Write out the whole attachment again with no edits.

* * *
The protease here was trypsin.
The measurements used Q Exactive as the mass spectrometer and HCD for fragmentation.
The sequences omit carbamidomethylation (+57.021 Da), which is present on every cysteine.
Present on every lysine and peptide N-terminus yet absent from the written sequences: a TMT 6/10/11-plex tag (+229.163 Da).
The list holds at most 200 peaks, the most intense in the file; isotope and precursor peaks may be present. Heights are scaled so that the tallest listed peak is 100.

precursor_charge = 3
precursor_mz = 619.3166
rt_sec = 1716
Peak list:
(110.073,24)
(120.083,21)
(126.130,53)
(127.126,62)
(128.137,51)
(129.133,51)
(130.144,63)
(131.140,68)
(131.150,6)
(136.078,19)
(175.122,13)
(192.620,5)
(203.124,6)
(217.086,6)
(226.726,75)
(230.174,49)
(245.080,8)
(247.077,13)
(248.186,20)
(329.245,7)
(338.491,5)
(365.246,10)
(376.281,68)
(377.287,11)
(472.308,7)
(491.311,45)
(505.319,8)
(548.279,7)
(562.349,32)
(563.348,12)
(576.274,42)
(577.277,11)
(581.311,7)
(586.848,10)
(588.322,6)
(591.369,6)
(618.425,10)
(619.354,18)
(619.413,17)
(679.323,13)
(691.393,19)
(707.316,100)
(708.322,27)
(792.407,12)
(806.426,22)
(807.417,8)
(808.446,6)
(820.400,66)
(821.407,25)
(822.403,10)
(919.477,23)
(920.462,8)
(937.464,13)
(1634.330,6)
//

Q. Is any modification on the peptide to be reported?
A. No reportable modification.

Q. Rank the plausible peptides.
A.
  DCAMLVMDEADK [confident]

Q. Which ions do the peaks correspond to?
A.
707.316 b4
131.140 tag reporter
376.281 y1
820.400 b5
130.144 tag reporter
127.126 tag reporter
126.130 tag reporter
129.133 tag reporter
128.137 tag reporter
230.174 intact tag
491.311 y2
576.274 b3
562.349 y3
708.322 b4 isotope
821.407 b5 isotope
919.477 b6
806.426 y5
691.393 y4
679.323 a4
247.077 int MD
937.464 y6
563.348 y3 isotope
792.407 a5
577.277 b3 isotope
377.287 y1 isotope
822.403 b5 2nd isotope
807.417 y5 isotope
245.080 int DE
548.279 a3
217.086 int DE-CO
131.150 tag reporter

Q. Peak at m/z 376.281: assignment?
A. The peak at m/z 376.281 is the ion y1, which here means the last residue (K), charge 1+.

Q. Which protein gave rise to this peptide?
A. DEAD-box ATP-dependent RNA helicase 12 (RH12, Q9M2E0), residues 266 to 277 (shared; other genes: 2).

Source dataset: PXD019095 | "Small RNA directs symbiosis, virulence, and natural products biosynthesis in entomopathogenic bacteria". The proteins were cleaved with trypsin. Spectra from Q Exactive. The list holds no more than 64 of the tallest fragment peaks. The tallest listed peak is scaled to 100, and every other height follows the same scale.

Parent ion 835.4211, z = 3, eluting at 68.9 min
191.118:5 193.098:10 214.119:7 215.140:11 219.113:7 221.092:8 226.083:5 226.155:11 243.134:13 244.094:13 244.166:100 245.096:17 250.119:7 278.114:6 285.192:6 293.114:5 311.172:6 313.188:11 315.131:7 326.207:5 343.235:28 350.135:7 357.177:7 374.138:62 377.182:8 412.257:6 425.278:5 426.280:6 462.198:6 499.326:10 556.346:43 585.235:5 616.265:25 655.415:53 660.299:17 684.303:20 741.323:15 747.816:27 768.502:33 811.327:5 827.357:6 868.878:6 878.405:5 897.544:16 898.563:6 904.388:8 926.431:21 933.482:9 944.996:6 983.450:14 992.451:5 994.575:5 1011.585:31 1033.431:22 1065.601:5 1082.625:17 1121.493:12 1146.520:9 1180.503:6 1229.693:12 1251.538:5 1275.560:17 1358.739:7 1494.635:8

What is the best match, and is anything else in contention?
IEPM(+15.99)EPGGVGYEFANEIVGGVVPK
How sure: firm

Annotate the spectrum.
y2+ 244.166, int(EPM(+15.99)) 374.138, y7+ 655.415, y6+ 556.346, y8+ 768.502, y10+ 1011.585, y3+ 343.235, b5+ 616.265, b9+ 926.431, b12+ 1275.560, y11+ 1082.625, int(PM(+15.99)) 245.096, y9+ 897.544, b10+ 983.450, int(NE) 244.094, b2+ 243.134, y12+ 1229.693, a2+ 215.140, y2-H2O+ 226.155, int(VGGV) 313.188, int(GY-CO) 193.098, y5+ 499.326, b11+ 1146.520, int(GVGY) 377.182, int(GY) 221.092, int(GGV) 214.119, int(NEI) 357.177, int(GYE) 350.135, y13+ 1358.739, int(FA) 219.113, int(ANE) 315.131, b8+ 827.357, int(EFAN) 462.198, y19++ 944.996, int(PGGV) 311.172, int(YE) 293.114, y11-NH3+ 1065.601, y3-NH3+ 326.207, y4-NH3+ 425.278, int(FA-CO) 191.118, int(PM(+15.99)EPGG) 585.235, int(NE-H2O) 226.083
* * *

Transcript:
The protease here was trypsin.
The measurements used Q Exactive as the mass spectrometer and HCD for fragmentation.
The sequences omit carbamidomethylation (+57.021 Da), which is present on every cysteine.
Present on every lysine and peptide N-terminus yet absent from the written sequences: a TMT 6/10/11-plex tag (+229.163 Da).
The list holds at most 200 peaks, the most intense in the file; isotope and precursor peaks may be present. Heights are scaled so that the tallest listed peak is 100.

precursor_charge = 3
precursor_mz = 619.3166
rt_sec = 1716
Peak list:
(110.073,24)
(120.083,21)
(126.130,53)
(127.126,62)
(128.137,51)
(129.133,51)
(130.144,63)
(131.140,68)
(131.150,6)
(136.078,19)
(175.122,13)
(192.620,5)
(203.124,6)
(217.086,6)
(226.726,75)
(230.174,49)
(245.080,8)
(247.077,13)
(248.186,20)
(329.245,7)
(338.491,5)
(365.246,10)
(376.281,68)
(377.287,11)
(472.308,7)
(491.311,45)
(505.319,8)
(548.279,7)
(562.349,32)
(563.348,12)
(576.274,42)
(577.277,11)
(581.311,7)
(586.848,10)
(588.322,6)
(591.369,6)
(618.425,10)
(619.354,18)
(619.413,17)
(679.323,13)
(691.393,19)
(707.316,100)
(708.322,27)
(792.407,12)
(806.426,22)
(807.417,8)
(808.446,6)
(820.400,66)
(821.407,25)
(822.403,10)
(919.477,23)
(920.462,8)
(937.464,13)
(1634.330,6)
//

Q. Is any modification on the peptide to be reported?
A. No reportable modification.

Q. Rank the plausible peptides.
A.
  DCAMLVMDEADK [confident]

Q. Which ions do the peaks correspond to?
A.
707.316 b4
131.140 tag reporter
376.281 y1
820.400 b5
130.144 tag reporter
127.126 tag reporter
126.130 tag reporter
129.133 tag reporter
128.137 tag reporter
230.174 intact tag
491.311 y2
576.274 b3
562.349 y3
708.322 b4 isotope
821.407 b5 isotope
919.477 b6
806.426 y5
691.393 y4
679.323 a4
247.077 int MD
937.464 y6
563.348 y3 isotope
792.407 a5
577.277 b3 isotope
377.287 y1 isotope
822.403 b5 2nd isotope
807.417 y5 isotope
245.080 int DE
548.279 a3
217.086 int DE-CO
131.150 tag reporter

Q. Peak at m/z 376.281: assignment?
A. The peak at m/z 376.281 is the ion y1, which here means the last residue (K), charge 1+.

Q. Which protein gave rise to this peptide?
A. DEAD-box ATP-dependent RNA helicase 12 (RH12, Q9M2E0), residues 266 to 277 (shared; other genes: 2).

Source dataset: PXD019095 | "Small RNA directs symbiosis, virulence, and natural products biosynthesis in entomopathogenic bacteria". The proteins were cleaved with trypsin. Spectra from Q Exactive. The list holds no more than 64 of the tallest fragment peaks. The tallest listed peak is scaled to 100, and every other height follows the same scale.

Parent ion 835.4211, z = 3, eluting at 68.9 min
191.118:5 193.098:10 214.119:7 215.140:11 219.113:7 221.092:8 226.083:5 226.155:11 243.134:13 244.094:13 244.166:100 245.096:17 250.119:7 278.114:6 285.192:6 293.114:5 311.172:6 313.188:11 315.131:7 326.207:5 343.235:28 350.135:7 357.177:7 374.138:62 377.182:8 412.257:6 425.278:5 426.280:6 462.198:6 499.326:10 556.346:43 585.235:5 616.265:25 655.415:53 660.299:17 684.303:20 741.323:15 747.816:27 768.502:33 811.327:5 827.357:6 868.878:6 878.405:5 897.544:16 898.563:6 904.388:8 926.431:21 933.482:9 944.996:6 983.450:14 992.451:5 994.575:5 1011.585:31 1033.431:22 1065.601:5 1082.625:17 1121.493:12 1146.520:9 1180.503:6 1229.693:12 1251.538:5 1275.560:17 1358.739:7 1494.635:8

What is the best match, and is anything else in contention?
IEPM(+15.99)EPGGVGYEFANEIVGGVVPK
How sure: firm

Annotate the spectrum.
y2+ 244.166, int(EPM(+15.99)) 374.138, y7+ 655.415, y6+ 556.346, y8+ 768.502, y10+ 1011.585, y3+ 343.235, b5+ 616.265, b9+ 926.431, b12+ 1275.560, y11+ 1082.625, int(PM(+15.99)) 245.096, y9+ 897.544, b10+ 983.450, int(NE) 244.094, b2+ 243.134, y12+ 1229.693, a2+ 215.140, y2-H2O+ 226.155, int(VGGV) 313.188, int(GY-CO) 193.098, y5+ 499.326, b11+ 1146.520, int(GVGY) 377.182, int(GY) 221.092, int(GGV) 214.119, int(NEI) 357.177, int(GYE) 350.135, y13+ 1358.739, int(FA) 219.113, int(ANE) 315.131, b8+ 827.357, int(EFAN) 462.198, y19++ 944.996, int(PGGV) 311.172, int(YE) 293.114, y11-NH3+ 1065.601, y3-NH3+ 326.207, y4-NH3+ 425.278, int(FA-CO) 191.118, int(PM(+15.99)EPGG) 585.235, int(NE-H2O) 226.083